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New B.C. deputy fire chief stumbles on apartment scam

After Google search of local apartment for rent, finds same photos for place in Puerto Rico
This photograph that was posted with a rental ad for an apartment in Pitt Meadows was also used in an ad for a rental in Puerto Rico. (Special to The News)

The new deputy fire chief in Pitt Meadows has a warning out for residents – but it has nothing to do with fire safety.

Since Tracy Warren started his new job two months ago, Warren has been searching for an apartment to rent in the city.

However, instead of finding an apartment to live in, he uncovered a scam and wants others to be aware that scammers are out there.

A few days ago he saw an ad on Craigslist for an apartment for rent at the Origin apartment complex in Pitt Meadows.

He contacted the person through the online platform with his email and cell phone number to say that he was interested in renting the apartment.

Warren said he was already familiar with the building and thought it strange that there was a 900 square foot, one bedroom apartment available in it.

Then the ad for the apartment was removed from Craigslist.

The next morning, Warren received both a text message and an email saying we heard you are interested in renting a place in Pitt Meadows.

The person who sent the message, a “Lane Trust,” said he wanted to sell the apartment in Pitt Meadows, but his wife suggested they rent it out, “to a responsible person”.

“Lane” then explained that rent would be $1,397 per month and would include utilities like hydro, cable, internet access, central air conditioning, laundry, heating, parking, and dry cleaning. The place was fully furnished, he said, and pets were fine.

“I want you to know that it was due to my transfer that makes us to leave the apt and also want to give it out for rent and look for a responsible person that can take very good care of it as we are not after the money for the rent but want it to be clean all time,” read the message.

Then there was a tenant rent application to fill out.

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Warren filled it in with his name, address, marital status, number of children, and other general information.

Then Warren got an email a couple of hours later from “Lane” saying he was currently out of town with his family as they work as volunteers with a missionary. He said they had the keys to the apartment with them, but that they would send a courier package with the keys to Warren, if he took the apartment.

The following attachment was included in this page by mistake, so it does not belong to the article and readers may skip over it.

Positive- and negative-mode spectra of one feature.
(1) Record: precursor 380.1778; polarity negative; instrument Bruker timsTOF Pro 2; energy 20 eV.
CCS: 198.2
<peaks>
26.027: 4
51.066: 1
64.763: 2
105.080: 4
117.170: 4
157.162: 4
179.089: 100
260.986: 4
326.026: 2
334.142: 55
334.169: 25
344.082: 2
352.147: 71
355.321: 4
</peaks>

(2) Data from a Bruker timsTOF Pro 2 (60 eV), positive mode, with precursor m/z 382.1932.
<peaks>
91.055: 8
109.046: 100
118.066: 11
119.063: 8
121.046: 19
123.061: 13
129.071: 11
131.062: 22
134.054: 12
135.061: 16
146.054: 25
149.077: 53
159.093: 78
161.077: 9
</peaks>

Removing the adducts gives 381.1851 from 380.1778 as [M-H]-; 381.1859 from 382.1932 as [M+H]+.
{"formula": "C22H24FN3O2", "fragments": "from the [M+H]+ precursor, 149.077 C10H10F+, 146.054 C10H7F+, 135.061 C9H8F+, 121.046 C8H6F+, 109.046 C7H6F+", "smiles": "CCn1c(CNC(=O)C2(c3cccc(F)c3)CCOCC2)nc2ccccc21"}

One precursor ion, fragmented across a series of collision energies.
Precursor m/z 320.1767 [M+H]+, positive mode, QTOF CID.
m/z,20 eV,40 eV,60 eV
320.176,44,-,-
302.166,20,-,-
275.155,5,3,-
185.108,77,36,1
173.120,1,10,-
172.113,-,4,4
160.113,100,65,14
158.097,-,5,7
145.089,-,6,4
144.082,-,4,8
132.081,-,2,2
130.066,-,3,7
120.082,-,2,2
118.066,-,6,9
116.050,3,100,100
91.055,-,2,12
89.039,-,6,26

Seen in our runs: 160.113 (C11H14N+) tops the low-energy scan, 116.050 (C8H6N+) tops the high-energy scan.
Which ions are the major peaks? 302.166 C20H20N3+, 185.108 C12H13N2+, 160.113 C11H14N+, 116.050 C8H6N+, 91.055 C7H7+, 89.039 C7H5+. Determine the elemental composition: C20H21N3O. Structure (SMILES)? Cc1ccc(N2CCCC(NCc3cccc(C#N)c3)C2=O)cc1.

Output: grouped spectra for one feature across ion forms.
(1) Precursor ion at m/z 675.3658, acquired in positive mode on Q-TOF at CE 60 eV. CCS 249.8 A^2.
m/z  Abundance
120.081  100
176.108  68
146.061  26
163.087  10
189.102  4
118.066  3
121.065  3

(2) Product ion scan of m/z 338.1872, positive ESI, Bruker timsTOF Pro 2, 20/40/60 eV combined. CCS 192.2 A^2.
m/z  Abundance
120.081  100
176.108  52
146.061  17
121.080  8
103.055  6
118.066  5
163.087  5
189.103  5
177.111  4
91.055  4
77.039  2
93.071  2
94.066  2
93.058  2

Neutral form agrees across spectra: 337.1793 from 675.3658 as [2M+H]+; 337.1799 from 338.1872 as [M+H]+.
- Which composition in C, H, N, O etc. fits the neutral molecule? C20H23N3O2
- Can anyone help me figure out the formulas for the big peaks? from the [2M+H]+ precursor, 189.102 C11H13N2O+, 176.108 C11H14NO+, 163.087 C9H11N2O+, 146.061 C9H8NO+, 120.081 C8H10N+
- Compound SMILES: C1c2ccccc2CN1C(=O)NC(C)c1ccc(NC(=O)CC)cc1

“Await your urgent reply so that we can discuss on how to get the document and the key to you, please we are giving you all this base on trust and again i will want you to stick to your words, you know that, we do not see yet and only putting everything into Gods hand, so please do not let us down in this our property and God bless you more as you do this,” read the letter from “Lane”.

Warren, again, thought that’s sort of weird. So, he asked for the unit number in the apartment building.

“They never emailed me back the apartment number,” Warren explained, saying he was familiar with the building because another fire chief he knew had lived there.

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Warren decided to do a Google search of the photographs that were posted with the listing and discovered that three out of the four pictures were also being used in another ad for an apartment for rent in Puerto Rico.

Warren went to the Ridge Meadows RCMP who told him that since he was still a resident of Delta that he would have to go to the Delta RCMP. And when Warren phoned the Delta office, he was told that since he didn’t lose any money that they couldn’t start a file.

Warren did fill out a form and send the information along with screen shots of all of his email correspondence to the Canadian Anti-Fraud Centre. However, the agency notes that it does not conduction criminal investigations, but is a central repository for fraud data and provides support to law enforcement agencies by analyzing fraud data.

The agency does estimate that less than five per cent of fraud victims report their experiences to law enforcement agencies in Canada.

If someone suspects they have been the target of a fraud, the centre is urging people to gather all the information they have about the incident including: the name of the person; what the person was trying to get you to do; the telephone number or email address they used; take screen shots or print out key web pages; and report the incident to police. Also, keep all notes and documents like receipts, cancelled cheques, emails and texts, chatroom or newsgroup texts; shipping envelopes; facsimiles; pamphlets or brochures; phone bills; printed or electronic copies of web pages.

And make sure the incident is also reported to the financial institution, if money is transferred, and place flags on all financial accounts.

Still on the hunt for a place, Warren wants his experience out there so others will be cautious while trying to find housing in a market where people can be easily victimized.

“Hopefully no one else gets scammed,” he said.

To report a fraud or more information on what to do if you are the victim of a fraud go to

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Colleen Flanagan

About the Author: Colleen Flanagan

I got my start with Black Press Media in 2003 as a photojournalist.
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